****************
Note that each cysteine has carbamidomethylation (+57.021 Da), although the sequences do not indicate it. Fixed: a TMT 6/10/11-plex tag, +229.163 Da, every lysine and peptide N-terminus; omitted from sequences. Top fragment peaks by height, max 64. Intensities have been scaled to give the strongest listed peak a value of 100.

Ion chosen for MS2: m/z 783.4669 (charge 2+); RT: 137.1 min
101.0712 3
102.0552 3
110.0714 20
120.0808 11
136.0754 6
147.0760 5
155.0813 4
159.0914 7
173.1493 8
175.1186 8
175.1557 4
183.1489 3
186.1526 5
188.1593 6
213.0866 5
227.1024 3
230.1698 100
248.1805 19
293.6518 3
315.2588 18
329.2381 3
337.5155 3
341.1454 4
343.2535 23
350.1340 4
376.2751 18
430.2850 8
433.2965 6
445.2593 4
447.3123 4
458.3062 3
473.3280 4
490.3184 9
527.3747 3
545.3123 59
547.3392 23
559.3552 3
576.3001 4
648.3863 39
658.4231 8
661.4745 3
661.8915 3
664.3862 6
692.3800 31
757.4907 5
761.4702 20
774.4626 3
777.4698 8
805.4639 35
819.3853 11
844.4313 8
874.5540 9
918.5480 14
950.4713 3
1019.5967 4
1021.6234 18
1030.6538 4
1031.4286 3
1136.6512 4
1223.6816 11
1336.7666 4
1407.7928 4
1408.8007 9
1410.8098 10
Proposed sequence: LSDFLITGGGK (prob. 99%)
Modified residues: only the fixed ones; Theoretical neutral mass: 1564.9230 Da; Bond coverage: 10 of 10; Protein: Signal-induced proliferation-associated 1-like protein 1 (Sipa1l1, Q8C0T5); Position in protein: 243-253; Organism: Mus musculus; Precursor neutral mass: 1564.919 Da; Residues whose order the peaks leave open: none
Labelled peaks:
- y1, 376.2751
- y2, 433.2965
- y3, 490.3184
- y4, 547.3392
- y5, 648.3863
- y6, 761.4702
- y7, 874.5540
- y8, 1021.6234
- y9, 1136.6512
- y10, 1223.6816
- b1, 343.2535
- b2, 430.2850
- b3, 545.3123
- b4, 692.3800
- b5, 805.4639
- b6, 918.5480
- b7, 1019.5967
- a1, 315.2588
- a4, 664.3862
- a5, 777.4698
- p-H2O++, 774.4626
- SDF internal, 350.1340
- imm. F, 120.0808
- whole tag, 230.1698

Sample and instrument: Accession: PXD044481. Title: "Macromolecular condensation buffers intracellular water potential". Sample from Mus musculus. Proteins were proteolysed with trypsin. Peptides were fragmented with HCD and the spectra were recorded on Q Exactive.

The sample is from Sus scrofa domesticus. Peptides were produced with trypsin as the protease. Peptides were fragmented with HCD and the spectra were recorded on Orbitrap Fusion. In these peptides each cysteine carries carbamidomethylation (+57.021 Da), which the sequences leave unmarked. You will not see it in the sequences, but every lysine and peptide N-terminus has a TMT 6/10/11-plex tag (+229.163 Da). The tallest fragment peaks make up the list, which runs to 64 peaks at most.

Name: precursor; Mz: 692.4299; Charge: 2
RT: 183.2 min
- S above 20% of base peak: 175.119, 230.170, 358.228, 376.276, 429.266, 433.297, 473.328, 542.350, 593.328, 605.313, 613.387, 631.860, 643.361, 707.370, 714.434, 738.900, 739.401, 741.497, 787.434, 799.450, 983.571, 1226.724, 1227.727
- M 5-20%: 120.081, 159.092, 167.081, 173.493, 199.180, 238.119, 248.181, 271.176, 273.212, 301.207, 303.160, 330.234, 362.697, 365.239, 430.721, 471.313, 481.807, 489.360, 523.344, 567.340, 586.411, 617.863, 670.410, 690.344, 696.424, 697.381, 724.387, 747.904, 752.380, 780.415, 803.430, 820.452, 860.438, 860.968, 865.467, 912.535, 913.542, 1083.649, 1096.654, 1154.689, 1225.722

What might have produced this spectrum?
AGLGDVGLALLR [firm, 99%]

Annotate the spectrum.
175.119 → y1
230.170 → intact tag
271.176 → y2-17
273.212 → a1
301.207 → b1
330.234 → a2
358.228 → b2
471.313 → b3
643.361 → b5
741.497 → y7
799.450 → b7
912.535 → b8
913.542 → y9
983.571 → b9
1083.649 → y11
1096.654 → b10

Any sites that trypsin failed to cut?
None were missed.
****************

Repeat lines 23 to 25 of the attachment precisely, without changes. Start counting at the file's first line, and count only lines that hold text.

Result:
329.2381 3
337.5155 3
341.1454 4